Your primary method of communicating your qualifications and experiences to anesthesia residency programs is by writing a well organized and informative curriculum vitae (CV) and personal statement. These documents, in addition to your “Dean’s Letter” and letters of recommendation, will support your application.
The Curriculum Vitae
The purpose of the CV is to showcase your education, skills, and experiences in a concise and articulate format. It should be an honest and accurate representation of your qualifications for anesthesiology residency training.
ERAS will generate a CV for you with the information you enter.
To make a separate CV in addition to the ERAS CV (ex- for individuals who will be writing your letters of recommendation), here are some basic guidelines:
The Personal Statement
- Include: Name, address, permanent address (if different), email address, and phone numbers; education: undergraduate, graduate, medical school, research experience, abstracts, publications, conference presentations, work experiences, community service and volunteer experiences; honors and achievements; professional associations; references (it is okay to state “available on request” if you prefer); and optional items (ex- foreign language ability, special skills, and other interests).
- Your CV should be a clear and concise document. Here is a template you can use.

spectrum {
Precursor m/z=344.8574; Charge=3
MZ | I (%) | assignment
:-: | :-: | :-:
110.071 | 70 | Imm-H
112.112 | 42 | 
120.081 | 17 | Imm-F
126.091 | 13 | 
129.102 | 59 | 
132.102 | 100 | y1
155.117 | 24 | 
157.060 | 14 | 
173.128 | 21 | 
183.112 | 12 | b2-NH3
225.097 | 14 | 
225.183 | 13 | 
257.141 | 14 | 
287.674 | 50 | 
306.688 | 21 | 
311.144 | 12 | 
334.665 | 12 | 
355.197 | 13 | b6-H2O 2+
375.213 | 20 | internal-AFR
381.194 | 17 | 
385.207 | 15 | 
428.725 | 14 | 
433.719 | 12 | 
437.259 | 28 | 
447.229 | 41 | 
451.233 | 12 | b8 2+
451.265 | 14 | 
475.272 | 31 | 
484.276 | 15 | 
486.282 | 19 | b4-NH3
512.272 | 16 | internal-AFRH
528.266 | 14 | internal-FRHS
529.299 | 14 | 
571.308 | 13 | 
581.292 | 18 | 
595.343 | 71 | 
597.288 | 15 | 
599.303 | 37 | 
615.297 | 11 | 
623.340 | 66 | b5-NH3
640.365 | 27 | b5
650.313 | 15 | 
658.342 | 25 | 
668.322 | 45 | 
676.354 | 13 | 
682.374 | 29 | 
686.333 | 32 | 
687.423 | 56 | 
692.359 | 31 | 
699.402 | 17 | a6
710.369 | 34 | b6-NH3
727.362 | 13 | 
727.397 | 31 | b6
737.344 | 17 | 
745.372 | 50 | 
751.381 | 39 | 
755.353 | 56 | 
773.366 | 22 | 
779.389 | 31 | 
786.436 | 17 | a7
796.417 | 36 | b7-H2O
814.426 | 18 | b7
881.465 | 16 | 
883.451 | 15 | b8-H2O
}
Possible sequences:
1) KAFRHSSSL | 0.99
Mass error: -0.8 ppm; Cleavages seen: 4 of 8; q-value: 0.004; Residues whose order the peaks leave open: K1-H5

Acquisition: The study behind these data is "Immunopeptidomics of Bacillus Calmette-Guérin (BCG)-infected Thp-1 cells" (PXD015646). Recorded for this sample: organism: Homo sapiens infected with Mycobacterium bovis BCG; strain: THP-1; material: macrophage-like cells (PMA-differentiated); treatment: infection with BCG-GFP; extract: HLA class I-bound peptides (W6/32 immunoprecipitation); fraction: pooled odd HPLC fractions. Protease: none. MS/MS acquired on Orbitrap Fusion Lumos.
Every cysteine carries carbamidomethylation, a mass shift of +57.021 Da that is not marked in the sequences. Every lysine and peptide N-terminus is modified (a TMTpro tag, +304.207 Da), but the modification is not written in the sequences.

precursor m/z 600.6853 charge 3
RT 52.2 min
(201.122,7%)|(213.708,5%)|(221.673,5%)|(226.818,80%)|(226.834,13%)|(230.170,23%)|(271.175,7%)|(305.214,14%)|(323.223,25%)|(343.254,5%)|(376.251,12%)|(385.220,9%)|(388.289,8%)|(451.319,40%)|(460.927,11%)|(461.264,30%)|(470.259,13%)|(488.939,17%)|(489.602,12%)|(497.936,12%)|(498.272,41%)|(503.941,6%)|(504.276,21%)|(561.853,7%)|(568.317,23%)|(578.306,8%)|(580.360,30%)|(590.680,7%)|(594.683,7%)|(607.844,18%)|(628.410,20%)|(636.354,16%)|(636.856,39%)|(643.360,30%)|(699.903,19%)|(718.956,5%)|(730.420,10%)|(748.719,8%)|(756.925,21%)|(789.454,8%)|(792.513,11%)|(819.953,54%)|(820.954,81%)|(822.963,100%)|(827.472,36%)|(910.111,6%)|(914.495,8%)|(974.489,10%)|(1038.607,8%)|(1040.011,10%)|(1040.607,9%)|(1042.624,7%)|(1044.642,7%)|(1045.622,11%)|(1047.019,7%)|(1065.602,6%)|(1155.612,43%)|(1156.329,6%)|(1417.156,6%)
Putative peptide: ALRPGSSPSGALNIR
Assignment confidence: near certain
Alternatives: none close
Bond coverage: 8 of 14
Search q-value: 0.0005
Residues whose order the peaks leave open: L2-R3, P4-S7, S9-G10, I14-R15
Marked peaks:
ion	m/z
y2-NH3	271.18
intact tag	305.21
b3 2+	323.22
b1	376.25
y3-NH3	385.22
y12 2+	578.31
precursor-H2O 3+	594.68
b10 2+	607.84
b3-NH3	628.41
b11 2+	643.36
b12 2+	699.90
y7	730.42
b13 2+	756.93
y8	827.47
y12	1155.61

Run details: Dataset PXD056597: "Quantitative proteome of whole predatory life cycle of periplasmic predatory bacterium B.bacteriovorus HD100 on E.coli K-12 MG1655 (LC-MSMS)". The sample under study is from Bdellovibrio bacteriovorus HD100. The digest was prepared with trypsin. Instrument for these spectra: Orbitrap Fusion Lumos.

- Experiences are typically organized in reverse chronological order, with your current activities listed first. You can include substantial past experiences from before medical school if they will meaningfully contribute to your story.
- Highlight your accomplishments and activities using broad categories:
- Work experiences
- Volunteer/community service experiences
- Research experiences
- Presentations & Publications (can include poster presentations, case studies, etc. that are currently published, awaiting publication, or submitted for publication)
- Honors & Awards (can include clinical rotation honors)
- Membership in honorary/professional societies
- Print your CV on high quality paper for a professional appearance.
- No errors in spelling or punctuation!!!
Your personal statement and CV should not repeat the same information. The personal statement is your opportunity to convey information not found elsewhere in your application. its content should allow the reader to see you as an individual. Some considerations before you begin writing include.
- Ask someone that knows you well about your strengths and talents.